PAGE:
As yet another mother seeks justice for her daughter by taking the law into her hands, one was prepared for a predictable slow burner where an everywoman would transform into a revenge machine, and eventually find the culprit from a bevy of red herrings.
However, the Netflix series turns out to be much more. The crime thriller is bound in the tapestry of grief, a rarity in these days of vigilante entertainment. The realistic approach makes you emotionally bond with Sheel Chaudhary (Sakshi Tanwar), the mourning mother in search of justice in the labyrinthine Lucknow during the course of the six-episode series.
When Sheel tastes the favourite pastry of her daughter, our throat develops a lump. When she tells the school clerk how good her mute daughter was at making friends, one can’t prevent the eyes from welling up. Even the lighting is dim and amber, perhaps, indicating the jaundiced world that directors Atul Mongia and Anshai Lal have painted for Sheel and the audience to navigate.
It is the kind of series where violence not only appears inevitable, but also justified. And that is what makes it difficult to absorb.
Sheel shows spine without shedding her cultural values and gender traits, ingrained over the years. It makes her actions believable and closer to the world around us.
Sakshi ensures that there is not an ounce of pretense left in her performance. Her everyday charm makes you tide over the larger-than-life leaps that Sheel takes as the series progresses. She owns the screen but still manages to look fragile and vulnerable,a nd reminds one of Pavan Malhotra’s performance in Tabbar, where grief was a dominant emotion as well.
The genteel nurse works in an old-age home. When her doctor-daughter Supriya dies in an ‘accident’, Sheel, unlike her husband Yash and family members, doesn’t buy the police theory and goes in search of powerful people who wanted her mute daughter to go silent. She listens to the threats and the abusive language of the mobsters with a straight face and goes about her job.
She uncorks her tear ducts to get out of a sticky situation and uses her medical training to take on her mighty opponents, but every time she crosses the line, the camera spends an extra second on her face to silently capture the moral dilemma that she is going through.
It pauses on the face of Faroque Siddiqui (Ankur Ratan) as well. The police officer could not fit into the world of his upper-class wife and failed to make a passage for Supriya to enter his. First, Sheel sees him as a Muslim, but as the series progresses, both realise the complex spaces they inhabit and the inner demons they are grappling with.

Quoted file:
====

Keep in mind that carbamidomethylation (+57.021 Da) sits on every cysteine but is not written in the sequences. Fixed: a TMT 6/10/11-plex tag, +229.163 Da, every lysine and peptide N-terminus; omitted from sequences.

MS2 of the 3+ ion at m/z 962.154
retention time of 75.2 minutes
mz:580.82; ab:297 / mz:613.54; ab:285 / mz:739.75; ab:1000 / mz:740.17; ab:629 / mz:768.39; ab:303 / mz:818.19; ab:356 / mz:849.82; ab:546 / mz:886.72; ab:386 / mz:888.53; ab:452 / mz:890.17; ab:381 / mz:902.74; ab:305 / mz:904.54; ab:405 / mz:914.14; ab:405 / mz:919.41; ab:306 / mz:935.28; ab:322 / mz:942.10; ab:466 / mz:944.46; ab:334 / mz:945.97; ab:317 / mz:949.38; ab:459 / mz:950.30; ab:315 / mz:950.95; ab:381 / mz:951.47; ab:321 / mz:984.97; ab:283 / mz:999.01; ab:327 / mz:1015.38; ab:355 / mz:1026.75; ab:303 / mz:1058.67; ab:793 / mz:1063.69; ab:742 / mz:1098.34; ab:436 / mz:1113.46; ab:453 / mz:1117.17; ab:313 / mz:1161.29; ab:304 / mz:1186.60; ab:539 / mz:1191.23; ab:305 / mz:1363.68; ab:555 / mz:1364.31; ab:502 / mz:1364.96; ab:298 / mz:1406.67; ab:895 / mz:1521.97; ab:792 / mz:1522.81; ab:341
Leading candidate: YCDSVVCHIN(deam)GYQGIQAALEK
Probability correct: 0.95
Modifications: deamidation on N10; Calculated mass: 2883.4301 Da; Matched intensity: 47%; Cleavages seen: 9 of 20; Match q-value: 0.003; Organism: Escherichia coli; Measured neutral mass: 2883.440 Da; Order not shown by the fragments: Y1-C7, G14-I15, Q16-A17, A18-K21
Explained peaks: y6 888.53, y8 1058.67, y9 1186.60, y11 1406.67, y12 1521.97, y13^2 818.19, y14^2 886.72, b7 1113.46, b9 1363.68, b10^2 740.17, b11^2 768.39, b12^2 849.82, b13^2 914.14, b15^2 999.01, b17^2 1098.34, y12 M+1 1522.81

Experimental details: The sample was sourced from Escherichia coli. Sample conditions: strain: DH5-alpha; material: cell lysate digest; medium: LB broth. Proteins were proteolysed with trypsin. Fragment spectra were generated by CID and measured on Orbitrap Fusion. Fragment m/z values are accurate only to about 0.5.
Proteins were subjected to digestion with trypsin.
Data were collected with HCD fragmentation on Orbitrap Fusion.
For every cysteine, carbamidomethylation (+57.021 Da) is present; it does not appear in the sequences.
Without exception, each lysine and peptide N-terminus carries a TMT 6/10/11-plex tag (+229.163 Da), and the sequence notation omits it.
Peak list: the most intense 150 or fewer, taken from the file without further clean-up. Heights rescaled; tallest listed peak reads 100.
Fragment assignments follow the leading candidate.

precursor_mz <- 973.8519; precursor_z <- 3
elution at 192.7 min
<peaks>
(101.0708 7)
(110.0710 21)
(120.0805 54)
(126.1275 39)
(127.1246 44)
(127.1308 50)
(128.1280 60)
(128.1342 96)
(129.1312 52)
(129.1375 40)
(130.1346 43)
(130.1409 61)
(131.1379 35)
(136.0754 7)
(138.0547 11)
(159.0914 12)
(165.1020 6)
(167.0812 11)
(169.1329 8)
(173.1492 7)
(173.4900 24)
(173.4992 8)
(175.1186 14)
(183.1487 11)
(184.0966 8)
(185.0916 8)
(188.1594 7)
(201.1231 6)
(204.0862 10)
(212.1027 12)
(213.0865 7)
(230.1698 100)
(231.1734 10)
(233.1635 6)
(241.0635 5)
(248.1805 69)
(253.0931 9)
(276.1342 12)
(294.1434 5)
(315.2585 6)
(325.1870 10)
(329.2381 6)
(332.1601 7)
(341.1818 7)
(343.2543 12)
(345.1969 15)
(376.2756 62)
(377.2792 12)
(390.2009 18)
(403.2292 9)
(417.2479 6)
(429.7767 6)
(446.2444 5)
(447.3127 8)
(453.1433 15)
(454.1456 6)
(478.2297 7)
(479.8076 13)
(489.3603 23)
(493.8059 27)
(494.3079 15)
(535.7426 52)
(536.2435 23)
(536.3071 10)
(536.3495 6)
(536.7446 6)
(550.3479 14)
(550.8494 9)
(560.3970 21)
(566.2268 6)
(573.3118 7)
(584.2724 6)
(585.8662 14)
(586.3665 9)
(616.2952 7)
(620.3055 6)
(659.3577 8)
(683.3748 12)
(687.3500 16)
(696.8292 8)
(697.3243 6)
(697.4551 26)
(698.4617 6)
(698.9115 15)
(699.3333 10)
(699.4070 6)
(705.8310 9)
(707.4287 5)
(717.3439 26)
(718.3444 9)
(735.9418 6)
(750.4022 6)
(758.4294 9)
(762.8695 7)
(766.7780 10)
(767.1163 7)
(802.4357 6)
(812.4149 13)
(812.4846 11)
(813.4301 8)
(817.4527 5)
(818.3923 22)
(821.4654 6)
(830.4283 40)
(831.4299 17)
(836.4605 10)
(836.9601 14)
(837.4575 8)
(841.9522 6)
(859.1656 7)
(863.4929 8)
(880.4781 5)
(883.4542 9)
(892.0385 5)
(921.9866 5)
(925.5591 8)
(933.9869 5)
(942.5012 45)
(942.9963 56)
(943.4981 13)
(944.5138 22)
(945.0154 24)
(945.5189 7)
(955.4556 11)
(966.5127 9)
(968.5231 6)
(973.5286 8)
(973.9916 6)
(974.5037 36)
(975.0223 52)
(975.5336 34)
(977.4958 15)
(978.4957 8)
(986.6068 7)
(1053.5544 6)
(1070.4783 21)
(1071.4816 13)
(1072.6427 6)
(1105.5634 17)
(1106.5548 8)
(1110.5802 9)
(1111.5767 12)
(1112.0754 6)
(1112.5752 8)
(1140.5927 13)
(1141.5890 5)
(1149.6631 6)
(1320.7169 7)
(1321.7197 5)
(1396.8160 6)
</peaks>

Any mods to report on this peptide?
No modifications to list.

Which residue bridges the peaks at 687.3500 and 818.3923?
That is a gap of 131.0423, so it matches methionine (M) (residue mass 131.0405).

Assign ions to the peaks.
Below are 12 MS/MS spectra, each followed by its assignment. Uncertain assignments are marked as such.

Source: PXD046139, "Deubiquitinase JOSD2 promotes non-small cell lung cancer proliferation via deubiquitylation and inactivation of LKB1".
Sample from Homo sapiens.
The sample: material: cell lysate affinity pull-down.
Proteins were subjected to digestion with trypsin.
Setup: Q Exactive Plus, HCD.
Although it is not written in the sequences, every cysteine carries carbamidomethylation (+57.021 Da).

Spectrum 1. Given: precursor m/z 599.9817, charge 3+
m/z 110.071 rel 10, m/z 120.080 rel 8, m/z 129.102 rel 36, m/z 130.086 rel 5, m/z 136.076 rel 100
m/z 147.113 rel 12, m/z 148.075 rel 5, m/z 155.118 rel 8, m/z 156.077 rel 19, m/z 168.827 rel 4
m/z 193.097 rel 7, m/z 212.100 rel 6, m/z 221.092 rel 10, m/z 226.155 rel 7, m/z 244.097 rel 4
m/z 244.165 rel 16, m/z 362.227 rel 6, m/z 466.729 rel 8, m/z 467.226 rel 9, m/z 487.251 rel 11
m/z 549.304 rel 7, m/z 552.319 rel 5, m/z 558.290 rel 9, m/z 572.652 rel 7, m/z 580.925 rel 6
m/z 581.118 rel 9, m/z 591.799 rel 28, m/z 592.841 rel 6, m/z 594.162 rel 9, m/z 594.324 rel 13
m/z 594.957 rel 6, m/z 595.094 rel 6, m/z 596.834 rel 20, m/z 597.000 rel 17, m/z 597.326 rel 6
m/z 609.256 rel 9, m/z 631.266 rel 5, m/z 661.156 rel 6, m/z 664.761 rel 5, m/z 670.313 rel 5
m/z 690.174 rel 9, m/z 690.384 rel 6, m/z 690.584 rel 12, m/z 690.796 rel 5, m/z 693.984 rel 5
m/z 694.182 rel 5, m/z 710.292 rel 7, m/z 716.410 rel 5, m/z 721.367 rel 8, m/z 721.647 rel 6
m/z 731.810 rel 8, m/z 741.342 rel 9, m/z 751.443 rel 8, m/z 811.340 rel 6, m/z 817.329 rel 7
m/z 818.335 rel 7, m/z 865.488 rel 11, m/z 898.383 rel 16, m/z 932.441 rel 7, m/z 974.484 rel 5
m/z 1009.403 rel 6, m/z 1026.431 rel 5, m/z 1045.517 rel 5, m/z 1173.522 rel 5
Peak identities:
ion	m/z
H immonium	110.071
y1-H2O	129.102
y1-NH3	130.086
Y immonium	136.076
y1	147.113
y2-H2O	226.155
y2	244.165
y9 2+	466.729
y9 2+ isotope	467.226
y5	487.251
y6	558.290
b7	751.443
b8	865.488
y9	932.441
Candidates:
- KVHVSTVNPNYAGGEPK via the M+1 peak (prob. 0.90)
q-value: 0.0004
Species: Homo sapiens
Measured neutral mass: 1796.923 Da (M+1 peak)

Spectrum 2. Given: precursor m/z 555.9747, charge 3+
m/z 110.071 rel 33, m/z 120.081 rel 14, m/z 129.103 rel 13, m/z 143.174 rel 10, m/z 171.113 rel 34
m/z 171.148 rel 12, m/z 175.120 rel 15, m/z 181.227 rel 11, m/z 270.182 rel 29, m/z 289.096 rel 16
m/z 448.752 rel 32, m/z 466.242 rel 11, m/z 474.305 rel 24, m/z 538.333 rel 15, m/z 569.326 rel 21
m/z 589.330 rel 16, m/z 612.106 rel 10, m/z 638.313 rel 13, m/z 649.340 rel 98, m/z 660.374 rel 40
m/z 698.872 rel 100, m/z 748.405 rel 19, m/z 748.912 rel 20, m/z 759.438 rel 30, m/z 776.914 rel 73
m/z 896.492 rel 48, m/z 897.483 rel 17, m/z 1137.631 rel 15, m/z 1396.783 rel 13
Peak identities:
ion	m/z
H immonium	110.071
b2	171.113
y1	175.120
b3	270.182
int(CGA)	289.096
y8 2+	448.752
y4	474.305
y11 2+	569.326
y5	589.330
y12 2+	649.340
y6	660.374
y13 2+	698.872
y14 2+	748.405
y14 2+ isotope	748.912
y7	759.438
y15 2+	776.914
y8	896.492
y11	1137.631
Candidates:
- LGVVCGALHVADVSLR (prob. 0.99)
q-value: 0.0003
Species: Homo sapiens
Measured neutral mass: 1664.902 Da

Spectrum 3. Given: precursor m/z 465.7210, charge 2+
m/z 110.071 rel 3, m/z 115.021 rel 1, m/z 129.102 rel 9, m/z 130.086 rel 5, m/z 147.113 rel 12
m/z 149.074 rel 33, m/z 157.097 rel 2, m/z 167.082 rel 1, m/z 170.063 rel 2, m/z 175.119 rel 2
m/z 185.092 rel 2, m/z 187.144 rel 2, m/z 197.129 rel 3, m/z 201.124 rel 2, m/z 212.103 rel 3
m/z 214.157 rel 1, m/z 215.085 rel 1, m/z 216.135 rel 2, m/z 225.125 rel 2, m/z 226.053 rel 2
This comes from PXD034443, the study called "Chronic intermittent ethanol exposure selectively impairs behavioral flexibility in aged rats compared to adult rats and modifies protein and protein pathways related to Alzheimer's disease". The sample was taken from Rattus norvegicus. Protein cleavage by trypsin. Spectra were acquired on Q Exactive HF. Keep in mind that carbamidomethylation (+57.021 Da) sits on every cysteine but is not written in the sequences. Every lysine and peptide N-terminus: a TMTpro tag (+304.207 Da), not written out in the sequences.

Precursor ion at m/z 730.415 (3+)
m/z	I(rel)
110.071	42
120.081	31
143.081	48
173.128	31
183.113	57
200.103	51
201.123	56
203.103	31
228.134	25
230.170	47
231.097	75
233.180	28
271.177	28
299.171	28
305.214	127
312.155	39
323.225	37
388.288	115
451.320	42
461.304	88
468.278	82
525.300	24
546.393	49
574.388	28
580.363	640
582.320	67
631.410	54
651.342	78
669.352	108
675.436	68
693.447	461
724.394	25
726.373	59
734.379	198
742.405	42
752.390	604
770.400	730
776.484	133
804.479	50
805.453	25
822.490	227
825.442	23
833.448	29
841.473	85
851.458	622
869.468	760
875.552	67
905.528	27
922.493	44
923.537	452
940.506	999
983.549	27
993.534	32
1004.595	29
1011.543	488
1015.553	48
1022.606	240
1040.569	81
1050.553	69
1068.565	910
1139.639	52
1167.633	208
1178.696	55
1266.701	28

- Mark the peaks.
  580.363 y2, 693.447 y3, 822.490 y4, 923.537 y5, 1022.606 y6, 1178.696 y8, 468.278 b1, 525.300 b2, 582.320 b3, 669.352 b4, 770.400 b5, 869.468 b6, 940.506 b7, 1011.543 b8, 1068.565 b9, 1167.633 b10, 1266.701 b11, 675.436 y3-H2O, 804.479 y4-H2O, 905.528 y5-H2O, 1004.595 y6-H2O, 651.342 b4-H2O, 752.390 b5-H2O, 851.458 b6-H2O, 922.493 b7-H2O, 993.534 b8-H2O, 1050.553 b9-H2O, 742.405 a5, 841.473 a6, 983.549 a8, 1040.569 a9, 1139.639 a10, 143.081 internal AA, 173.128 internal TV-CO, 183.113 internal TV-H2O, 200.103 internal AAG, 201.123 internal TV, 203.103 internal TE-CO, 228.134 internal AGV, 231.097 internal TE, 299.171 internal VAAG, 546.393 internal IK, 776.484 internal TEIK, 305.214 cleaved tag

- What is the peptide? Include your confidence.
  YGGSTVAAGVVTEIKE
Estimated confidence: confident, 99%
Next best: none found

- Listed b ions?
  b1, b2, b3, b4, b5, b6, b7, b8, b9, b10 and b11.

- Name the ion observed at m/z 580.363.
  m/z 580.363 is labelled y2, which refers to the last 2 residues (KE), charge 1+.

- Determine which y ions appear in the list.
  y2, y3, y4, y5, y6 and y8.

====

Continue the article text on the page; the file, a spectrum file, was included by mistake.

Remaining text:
As Sheel goes on the hunt, she comes across a series of morbid characters. There is a well-meaning gang lord in the guise of a businessman (Prashant Narayan) whose mistress Neelam (Raima Sen) doesn’t seem to be as forgiving. She has risen through the ranks and doesn’t want to let go of an opportunity that came her way. Among the gangsters, there is a queer couple (Anant Vidhat and Vaibhav Raj Gupta) who, like Neelam, are desperate to break into the big leagues.
Even if the text falters, the subtext, backed by solid performances, works. With eyes that can hold a hundred expressions, Wamiqa Gabbi is immensely watchable as Supriya, both as the girl in love with a married man, and somebody whose sign language is not truly deciphered by those close to her.
In fact, the mute girl who could hear everything that is happening around her, becomes a metaphor for the intolerant times we live in. Supriya’s stand-up comedy act becomes a political statement, and the fact that her mother lends her voice to the act becomes a telling sign for the things to come.
It is not an easy ride as the screenplay carries multiple stories pulling the narrative and our attention in different directions. Should we draw meanings from the relationship of Sheel and her husband Yash (Vivek Mushran) that seems to be bending under the load of a difficult decision made in the past? What should we infer from their position in the family hierarchy where the modest couple is gently shown its secondary place? The makers have perhaps preserved answers for many such questions in the second season.
Mushran is also impressive as the husband who is facing the storms of life with a smile. Perhaps, he is carrying a secret that will spill out later. Ankur and Anant contribute to building the intrigue and Prashant is known to shine in dark spaces. However, Raima’s performance dangles between low-key and off-key; she can’t quite create the aura of power that Neelam commands.
The writers — Tamal Sen, Amita Vyas, and Atul — are miserly as they drop subtle hints before the action happens, each time pushing the audience to connect the dots. It is a series that will leave you mentally and emotionally exhausted by the end of it, but mostly in a good way.
However, this doesn’t mean that the screenplay doesn’t have loose ends and convenient twists. The emergence of a twin of a crucial character abruptly gives the refined series the feel of a regular potboiler. After a point, the writers leave too much to chance and Sakshi’s acting talent. The end result of a well-choreographed shootout is unconvincing, and so does the way Sheel breaks into a chemist shop before the finale. In the end, when Sheel overhears a revelation, we wonder whether we over-invested in Mai.
Mai is currently streaming on Netflix